Most Americans Support Mandated Birth Control Coverage, Study Finds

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A University of Michigan Health System study has found that a striking 69 percent of Americans support mandated insurance coverage of birth control.

Recently published in The Journal of the American Medical Association (JAMA), the study finds that women, African-Americans and Hispanics are significantly more likely to support contraceptive coverage than the general population. The same was found to be true of adults with children living at home and those with private or public insurance.

Those figures arrive as the Supreme Court prepares its ruling in the case of Sebelius v. Hobby Lobby, which should determine whether the Oklahoma arts and crafts company can be exempt from Affordable Care Act stipulations that it cover emergency contraceptives in its insurance plan. The company says that its "religious beliefs prohibit them from providing health coverage for contraceptive drugs and devices that end human life after conception."

The new data won't affect the court's decision, but it doesn't support right-wing claims that contraceptive mandates contradict the preferences of most Americans.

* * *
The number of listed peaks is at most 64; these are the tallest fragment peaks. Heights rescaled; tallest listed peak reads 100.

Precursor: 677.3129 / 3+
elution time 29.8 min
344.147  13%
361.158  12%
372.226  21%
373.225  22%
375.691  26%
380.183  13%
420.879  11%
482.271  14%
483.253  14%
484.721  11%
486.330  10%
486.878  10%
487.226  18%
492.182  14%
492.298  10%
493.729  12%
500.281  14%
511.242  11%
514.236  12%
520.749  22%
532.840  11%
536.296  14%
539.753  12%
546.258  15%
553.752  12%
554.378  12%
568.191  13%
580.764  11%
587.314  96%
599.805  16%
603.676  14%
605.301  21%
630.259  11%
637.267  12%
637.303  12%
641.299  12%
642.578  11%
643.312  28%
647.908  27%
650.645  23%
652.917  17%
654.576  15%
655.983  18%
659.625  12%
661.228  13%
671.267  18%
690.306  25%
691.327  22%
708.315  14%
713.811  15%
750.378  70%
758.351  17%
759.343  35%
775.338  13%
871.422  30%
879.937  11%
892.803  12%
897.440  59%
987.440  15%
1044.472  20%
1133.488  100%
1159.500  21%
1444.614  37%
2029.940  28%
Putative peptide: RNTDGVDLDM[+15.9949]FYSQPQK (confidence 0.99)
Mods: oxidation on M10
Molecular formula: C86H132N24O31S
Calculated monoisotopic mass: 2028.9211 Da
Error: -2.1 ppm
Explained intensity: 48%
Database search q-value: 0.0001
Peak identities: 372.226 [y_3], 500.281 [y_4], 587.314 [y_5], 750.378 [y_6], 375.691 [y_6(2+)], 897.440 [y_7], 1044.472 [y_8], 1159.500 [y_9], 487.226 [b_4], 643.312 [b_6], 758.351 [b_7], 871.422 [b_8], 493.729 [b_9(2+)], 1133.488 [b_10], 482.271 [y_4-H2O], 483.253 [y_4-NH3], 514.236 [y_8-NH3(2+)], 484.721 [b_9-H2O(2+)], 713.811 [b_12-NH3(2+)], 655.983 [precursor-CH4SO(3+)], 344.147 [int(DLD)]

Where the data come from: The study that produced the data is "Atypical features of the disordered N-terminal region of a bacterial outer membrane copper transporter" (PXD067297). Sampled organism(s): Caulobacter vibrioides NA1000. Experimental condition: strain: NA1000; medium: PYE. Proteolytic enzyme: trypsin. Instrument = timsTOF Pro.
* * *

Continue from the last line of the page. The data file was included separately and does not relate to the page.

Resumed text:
The data "indicates that the majority view in the United States is that coverage for contraceptives should be required," Michelle Moniz, M.D., an ob/gyn and the lead author of the study, says in a press release. Unsurprisingly, she says, "support is higher among individuals who may be more likely to directly benefit from affordable birth control."

Those results are not drastically different from previous polls identifying support for contraceptive coverage mandates at 61 to 66 percent, though the percentage has risen.

According to the study, Moniz and her team sent out a cross-sectional survey last November to respondents in all 50 states, as well as the District of Columbia, asking questions about insurance coverage for a variety of health services, including mammograms, dental care and vaccines.

The response rate of the survey was 61 percent, with respondents tending on average to be white, older and more educated.

The full study is available online.